Patrick Timpone


Allison Siebecker, ND

Small Intestine Bacterial Overgrowth (SIBO)

Allison Siebecker, ND, MSOM, LAc is a 2005 graduate of National College of Natural Medicine, where she earned both her Naturopathic Doctorate and Masters in Oriental Medicine. She has worked in the nutritional field since 1988 and taught on the subjects of gastroenterology, endocrinology, nutrition and natural beauty treatments. Since 2009 she has focused her practice on Small Intestine Bacterial Overgrowth (SIBO). She is the author of an educational website on SIBO, is currently writing a book on SIBO and teaches continuing education to physicians on SIBO and related topics. In 2005, Dr Siebecker received the Best in Naturopathy award from the Townsend Letter for her article “Traditional Bone Broth in Modern Health and Disease.”

What is SIBO?

Simply put, Small Intestine Bacterial Overgrowth is a chronic bacterial infection of the small intestine. The infection is of bacteria that normally live in the gastrointestinal tract but have abnormally overgrown in a location not meant for so many bacteria.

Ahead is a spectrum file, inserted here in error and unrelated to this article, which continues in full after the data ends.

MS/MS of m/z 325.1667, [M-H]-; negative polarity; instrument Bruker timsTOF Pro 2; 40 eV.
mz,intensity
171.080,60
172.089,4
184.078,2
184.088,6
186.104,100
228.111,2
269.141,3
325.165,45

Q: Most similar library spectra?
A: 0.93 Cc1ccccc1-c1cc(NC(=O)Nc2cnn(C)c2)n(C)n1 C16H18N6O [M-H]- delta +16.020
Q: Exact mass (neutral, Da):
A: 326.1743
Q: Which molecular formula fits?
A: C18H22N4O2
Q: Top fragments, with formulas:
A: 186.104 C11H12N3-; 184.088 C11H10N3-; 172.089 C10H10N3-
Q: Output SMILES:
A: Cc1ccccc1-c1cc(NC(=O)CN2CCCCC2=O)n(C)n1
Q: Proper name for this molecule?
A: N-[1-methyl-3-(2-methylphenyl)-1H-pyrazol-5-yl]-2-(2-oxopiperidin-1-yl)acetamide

The Problem

The bacteria interfere with our normal digestion and absorption of food and are associated with damage to the lining or membrane of the SI (leaky gut syndrome, which I prefer to call leaky SI in this case).

•They consume some of our food which over time leads to deficiencies in their favorite nutrients such as iron and B12, causing anemia.

•They consume food unable to be absorbed due to SI lining damage, which creates more bacterial overgrowth (a vicious cycle).

•After eating our food, they produce gas/ expel flatus, within our SI. The gas causes abdominal bloating, abdominal pain, constipation, diarrhea or both (the symptoms of IBS). Excess gas can also cause belching and flatulence.

•They decrease proper fat absorption by deconjugating bile leading to deficiencies of vitamins A & D and fatty stools.

•Through the damaged lining, larger food particles not able to be fully digested, enter into the body which the immune system reacts to. This causes food allergies/ sensitivities.

•Bacteria themselves can also enter the body/bloodstream. Immune system reaction to bacteria and their cell walls (endotoxin) causes chronic fatigue and body pain and burdens the liver.

•Finally, the bacteria excrete acids which in high amounts can cause neurological and cognitive symptoms.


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Dr. Allison Siedbecker on SIBO

'Allison Siebecker, ND – Small Intestine Bacterial Overgrowth (SIBO) – November 12, 2013' has 1 comment

  1. November 12, 2013 @ 8:29 pm BB

    Nice show..thanks Allison, Patrick..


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